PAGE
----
5) Personalize the sender: An email coming from Acme Lawn Care is less likely to be opened than one coming from a real person like Joe Brown, Acme Lawn Care. Unlike big corporations, as small businesses, we have the ability to connect with our customers on a more personal level.
6) Add some style: More than 50% of emails are opened on a mobile device and subject lines are getting shorter as a result. Emojis have gone way beyond multiple smiley faces in a Facebook post or a thumbs up in Messenger. They are also becoming more mainstream in email subject lines, used as a way to get the reader to stop scrolling and pay attention. Emojis also make people smile which is good. Here's what my subject line could look like: "Hey Liz,🏖️need a getaway?" The beach umbrella lets me know that the content of the email may take me to my favorite spot in the sand. Use emojis wisely and sparingly. Here's a good resource to find an emoji for anything: https://emojipedia.org . Emojipedia lives on my toolbar for easy access.
Remember my motto, "Marketing should be fun, not painful!". You can do this!
Earlier this month Easthampton held its 5th Annual WinterFest. As the chair of the event, one of my roles was to communicate with venues, performers, participants, vendors and volunteers. Using email marketing, online registration tools and social media, I worked with my committee to make sure the day ran smoothly. Of course, planning an outdoor event in February in New England often involves the possibility of weather interfering with activities -- too much snow, not enough snow, melting ice, cold and windy conditions -- it all happens and we've learned to plan for contingencies.
Luckily, we were fortunate to have perfect weather. As the day unfolded, I made my way to many of the 15+ venues, monitoring volunteers, resupplying programs, checking donations, All in all, everyone seemed to be having a great time, so our job was done, right?
While we could have relied on our observations during the event, did we really know how well we did?
The day after WinterFest I emailed surveys to attendees, volunteers and vendors at our craft fair to ask for feedback. By segmenting the surveys, I focused on specific content that was pertinent to the recipient. I also made the surveys anonymous to encourage participation. The responses we received will help our committee plan venues, signage, pricing, volunteer needs and more for next year.
Surveys can also help our small businesses and non-profit organizations. We can ask our customers, clients and donors how we're doing, gauge interest on new products or services, and get valuable feedback on fundraising events.
A big reason why businesses don't survey is often due to the fear of hearing negative comments, similar to fearing bad reviews on Yelp or Facebook. Please don't let that fear discourage you from using surveys. The information you receive is important and any negative feedback can help you make positive changes.
Here are a few tips to get you started:
Ready to get started? Decide what kind of survey you want to send (customer satisfaction, event follow up, product survey, etc.). Choose a survey template. Hint: If you use Constant Contact for your email marketing you may already have surveys built into your product, or it can be added. If you don't have an account you can try it free here.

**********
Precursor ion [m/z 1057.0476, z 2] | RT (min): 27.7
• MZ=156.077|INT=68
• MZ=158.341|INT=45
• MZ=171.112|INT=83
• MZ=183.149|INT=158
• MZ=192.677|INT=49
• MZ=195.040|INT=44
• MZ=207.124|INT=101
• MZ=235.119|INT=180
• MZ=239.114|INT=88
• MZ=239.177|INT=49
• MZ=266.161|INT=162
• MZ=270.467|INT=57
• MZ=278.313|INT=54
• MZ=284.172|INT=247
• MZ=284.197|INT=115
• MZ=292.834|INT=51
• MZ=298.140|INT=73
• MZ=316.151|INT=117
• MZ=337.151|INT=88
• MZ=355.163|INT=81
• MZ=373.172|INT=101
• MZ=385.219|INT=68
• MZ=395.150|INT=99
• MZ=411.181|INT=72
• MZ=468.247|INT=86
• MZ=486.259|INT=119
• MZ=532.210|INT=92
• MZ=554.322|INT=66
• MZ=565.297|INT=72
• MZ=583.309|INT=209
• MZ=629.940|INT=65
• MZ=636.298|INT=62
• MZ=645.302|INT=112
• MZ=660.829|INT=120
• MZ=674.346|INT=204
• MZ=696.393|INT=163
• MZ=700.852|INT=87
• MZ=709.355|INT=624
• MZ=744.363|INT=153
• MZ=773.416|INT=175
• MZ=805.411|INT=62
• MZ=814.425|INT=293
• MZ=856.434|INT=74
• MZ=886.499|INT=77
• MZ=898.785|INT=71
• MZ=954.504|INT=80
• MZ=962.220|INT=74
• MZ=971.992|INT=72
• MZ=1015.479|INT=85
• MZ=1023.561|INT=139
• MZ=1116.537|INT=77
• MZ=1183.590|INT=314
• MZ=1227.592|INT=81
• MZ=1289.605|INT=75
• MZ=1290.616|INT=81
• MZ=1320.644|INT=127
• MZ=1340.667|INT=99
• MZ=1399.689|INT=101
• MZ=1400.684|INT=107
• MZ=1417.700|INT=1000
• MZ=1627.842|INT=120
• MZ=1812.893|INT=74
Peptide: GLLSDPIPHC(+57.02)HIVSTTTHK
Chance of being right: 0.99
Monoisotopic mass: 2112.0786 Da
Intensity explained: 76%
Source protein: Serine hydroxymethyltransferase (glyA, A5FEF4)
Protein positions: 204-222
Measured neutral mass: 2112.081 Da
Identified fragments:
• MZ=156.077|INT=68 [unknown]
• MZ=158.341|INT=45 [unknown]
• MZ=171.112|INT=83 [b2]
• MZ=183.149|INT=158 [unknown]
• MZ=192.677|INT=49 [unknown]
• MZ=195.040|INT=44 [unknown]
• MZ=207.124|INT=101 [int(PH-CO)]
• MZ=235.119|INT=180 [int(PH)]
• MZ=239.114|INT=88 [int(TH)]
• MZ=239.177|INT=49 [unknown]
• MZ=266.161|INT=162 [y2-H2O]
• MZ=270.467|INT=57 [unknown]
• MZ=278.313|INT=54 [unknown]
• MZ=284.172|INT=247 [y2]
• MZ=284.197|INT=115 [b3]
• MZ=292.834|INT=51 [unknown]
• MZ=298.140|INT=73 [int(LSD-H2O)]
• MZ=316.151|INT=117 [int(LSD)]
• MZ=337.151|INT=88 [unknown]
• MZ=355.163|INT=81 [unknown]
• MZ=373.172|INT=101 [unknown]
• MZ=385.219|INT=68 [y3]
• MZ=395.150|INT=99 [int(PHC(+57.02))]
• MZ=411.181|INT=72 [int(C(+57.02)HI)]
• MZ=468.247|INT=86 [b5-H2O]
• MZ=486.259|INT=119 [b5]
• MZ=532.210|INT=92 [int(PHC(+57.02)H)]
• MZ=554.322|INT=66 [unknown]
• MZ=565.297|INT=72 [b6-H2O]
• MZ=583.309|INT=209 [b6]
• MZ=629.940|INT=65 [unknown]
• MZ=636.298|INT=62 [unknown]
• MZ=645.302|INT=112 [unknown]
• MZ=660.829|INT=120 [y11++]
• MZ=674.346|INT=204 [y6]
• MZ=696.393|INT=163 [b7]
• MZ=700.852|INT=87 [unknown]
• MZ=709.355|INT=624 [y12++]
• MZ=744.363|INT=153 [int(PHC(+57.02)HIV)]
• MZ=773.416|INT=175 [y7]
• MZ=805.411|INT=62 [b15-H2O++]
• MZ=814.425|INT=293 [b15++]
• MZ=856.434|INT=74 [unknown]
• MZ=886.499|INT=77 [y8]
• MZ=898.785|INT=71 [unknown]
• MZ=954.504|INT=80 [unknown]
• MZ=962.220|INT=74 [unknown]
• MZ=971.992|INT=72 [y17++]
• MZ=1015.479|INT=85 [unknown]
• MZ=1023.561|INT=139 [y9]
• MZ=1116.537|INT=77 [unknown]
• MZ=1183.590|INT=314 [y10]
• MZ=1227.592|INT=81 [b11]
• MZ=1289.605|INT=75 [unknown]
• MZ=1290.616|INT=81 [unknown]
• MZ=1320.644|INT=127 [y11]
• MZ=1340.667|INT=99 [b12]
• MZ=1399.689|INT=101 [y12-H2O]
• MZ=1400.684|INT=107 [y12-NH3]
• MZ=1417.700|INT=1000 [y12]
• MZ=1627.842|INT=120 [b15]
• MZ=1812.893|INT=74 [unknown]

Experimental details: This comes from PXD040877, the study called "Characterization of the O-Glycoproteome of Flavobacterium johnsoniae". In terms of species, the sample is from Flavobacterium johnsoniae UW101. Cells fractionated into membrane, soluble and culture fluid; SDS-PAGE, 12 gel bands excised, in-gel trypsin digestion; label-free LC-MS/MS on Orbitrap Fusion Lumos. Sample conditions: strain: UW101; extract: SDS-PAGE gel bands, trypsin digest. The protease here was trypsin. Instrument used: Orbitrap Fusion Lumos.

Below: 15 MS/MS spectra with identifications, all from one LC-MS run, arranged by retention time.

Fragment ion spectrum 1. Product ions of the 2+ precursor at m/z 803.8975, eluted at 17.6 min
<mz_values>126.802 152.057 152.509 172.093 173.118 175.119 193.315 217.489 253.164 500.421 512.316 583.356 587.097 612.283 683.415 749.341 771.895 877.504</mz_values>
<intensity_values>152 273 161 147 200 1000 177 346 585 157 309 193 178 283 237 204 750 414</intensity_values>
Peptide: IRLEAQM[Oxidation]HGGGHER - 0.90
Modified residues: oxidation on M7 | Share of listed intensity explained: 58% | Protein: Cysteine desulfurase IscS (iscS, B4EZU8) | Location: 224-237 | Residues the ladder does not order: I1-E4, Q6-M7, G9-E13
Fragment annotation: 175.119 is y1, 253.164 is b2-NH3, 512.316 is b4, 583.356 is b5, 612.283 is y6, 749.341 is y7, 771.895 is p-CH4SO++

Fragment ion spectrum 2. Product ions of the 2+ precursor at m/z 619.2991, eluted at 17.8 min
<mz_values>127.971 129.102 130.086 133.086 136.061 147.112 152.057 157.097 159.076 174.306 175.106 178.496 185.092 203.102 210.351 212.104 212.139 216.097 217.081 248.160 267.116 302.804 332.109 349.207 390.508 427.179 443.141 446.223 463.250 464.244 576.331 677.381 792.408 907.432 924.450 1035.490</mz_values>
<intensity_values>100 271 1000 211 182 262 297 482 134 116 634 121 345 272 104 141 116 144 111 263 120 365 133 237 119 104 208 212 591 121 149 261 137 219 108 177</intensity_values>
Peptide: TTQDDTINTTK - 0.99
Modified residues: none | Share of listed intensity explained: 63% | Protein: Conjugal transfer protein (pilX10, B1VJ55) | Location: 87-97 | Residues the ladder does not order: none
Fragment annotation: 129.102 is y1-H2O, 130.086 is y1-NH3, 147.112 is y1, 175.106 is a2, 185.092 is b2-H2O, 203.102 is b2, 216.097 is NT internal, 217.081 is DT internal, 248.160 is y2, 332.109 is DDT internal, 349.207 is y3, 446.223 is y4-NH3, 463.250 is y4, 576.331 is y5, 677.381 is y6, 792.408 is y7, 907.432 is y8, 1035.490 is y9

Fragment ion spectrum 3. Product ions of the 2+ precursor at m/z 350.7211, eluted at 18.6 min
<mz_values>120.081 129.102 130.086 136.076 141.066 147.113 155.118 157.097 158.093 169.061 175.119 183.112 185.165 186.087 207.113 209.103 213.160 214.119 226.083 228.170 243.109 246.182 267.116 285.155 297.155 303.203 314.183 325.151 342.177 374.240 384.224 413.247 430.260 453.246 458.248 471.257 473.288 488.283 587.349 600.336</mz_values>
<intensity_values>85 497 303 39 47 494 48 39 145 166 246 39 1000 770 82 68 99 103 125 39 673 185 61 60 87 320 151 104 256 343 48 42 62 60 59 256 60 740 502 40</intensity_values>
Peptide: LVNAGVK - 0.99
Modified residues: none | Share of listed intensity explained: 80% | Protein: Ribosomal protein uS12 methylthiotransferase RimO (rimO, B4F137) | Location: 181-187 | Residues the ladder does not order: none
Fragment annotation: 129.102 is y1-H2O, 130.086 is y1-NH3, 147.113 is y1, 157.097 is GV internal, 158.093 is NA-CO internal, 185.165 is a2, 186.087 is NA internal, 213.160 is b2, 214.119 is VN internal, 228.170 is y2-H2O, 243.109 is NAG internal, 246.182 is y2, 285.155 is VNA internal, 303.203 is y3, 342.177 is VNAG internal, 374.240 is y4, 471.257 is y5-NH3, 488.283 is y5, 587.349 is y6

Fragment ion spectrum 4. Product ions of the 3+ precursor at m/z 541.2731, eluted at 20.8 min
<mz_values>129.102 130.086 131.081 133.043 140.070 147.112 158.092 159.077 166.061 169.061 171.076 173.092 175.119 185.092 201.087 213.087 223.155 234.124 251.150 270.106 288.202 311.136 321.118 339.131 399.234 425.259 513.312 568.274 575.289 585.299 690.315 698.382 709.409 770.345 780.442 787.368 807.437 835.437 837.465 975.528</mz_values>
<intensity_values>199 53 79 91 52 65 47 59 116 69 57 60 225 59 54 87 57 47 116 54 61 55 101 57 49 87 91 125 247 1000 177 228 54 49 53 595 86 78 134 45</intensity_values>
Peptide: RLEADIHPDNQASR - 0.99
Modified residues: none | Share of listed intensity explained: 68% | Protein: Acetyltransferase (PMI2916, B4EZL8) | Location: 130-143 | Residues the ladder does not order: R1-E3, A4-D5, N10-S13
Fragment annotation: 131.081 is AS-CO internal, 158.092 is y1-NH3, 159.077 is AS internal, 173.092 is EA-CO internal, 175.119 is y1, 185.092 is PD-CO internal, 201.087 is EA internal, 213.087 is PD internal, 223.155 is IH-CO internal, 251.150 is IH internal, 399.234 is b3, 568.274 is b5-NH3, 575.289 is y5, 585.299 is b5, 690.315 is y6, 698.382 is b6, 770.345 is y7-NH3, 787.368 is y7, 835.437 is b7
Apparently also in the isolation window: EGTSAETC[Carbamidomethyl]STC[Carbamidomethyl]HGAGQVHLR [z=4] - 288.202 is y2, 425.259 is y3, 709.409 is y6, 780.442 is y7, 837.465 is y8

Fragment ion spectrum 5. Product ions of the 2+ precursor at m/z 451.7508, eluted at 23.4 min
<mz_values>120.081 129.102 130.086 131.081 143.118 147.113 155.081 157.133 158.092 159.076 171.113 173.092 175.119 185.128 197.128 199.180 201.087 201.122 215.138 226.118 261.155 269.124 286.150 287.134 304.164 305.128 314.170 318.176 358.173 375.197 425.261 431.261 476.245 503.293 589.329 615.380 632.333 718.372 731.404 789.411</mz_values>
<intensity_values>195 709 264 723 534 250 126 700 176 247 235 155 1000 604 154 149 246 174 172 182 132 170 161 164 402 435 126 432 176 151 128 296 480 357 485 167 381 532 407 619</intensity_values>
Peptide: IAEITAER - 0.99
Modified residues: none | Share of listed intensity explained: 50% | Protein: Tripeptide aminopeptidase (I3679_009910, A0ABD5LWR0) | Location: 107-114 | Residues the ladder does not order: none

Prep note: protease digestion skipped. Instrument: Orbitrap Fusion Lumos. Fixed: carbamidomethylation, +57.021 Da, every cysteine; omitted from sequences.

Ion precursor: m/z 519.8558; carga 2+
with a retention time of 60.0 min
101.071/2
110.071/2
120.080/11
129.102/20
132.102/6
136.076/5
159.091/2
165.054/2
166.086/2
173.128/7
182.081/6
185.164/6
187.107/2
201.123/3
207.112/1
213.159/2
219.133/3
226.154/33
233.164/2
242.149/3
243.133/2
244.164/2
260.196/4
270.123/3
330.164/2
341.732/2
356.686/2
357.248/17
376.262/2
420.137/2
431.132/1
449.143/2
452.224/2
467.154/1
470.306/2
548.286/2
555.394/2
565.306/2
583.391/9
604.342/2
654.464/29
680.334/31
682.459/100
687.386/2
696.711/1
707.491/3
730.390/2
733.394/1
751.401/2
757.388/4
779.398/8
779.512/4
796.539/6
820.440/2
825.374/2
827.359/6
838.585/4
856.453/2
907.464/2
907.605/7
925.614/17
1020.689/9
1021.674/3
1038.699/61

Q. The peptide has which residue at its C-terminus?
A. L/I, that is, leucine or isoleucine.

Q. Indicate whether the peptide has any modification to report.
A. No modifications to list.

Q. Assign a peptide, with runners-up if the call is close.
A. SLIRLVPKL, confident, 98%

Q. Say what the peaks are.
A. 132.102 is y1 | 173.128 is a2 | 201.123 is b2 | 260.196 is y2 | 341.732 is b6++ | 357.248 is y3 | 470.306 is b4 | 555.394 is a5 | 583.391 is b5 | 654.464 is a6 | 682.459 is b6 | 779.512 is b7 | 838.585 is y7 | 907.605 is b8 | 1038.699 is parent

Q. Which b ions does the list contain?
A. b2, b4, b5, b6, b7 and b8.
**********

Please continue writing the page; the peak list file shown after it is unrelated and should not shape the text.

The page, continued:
Other options include Survey Monkey, Zoho, Google Forms, and Survey Planet. Some offer free versions which have limited capabilities or export options. Happy surveying!
Last summer I celebrated my birthday by getting back to my creative roots. I always wanted to learn to paint watercolors. I think I may have posted something on Facebook about my idea and shortly after found myself walking out of Valley Art Supplies in Easthampton with my first watercolor painting kit. A friend of mine invited me to her art studio to "play" with my newly acquired paints and we spent a relaxing, fun afternoon together while she taught me how to prepare my paper, lay down a wash and plan my painting. Watercolor must be applied from light to dark, so before the first brush stroke is laid, you really need to plan the entire project.
What does this have to do with marketing, you may ask? Well, whether you're creating a watercolor painting or marketing your business, both require careful planning.
Here are some signs that you may be in need of a strategic digital marketing plan:
I publish a motivational quote on Facebook every Tuesday at 11:11 AM. I've often been asked how I chose the timing of the post and I respond, "There is no magic significance. It just helps me be consistent." The image shown here was from this week's post. As I turn the calendar to September, I've been thinking a lot about time. September signals a new season, one that's filled with renewed energy and, for small businesses, often comes with a renewed commitment to end the 4th quarter of the year strong.
Scheduling an email campaign, sales promotion or event all depends on the best timing for your audience. We tend to underestimate how timing can affect the outcome of our hard work. I've been asked twice in the last couple of weeks to help promote an early September event for which no outreach had begun. The timing for the first event was difficult as it was to occur the day after Labor Day, after a long weekend, in the midst of school starting. The second event required a tremendous amount of foundational structure, including a website that needed to launch prior to the event. The first session was planned for September 11. My advice was to push the start date out a week due to the sensitivity of holding an event on the anniversary of 9/11. Unfortunately, change meant that the last session would be held over the Columbus day long weekend.
For many small businesses owners, the 4th quarter represents their highest income during the year. Black Friday, Small Business Saturday, Cyber Monday and for non-profits, Giving Tuesday are all opportunities for not only big retail, but also for small retail and service-oriented small businesses.
By now, you should have your 4th quarter goals in place.
What will you offer - a discount, a customer appreciation event, etc? How will you promote - print paid advertising, local calendars, email promotion, Facebook events, groups, paid advertising? Do you have the in-house staff to support your efforts or will you outsource?
If you're unclear about your goals, I'm always happy to chat.
Liz Provo, Mass Marketing Resources.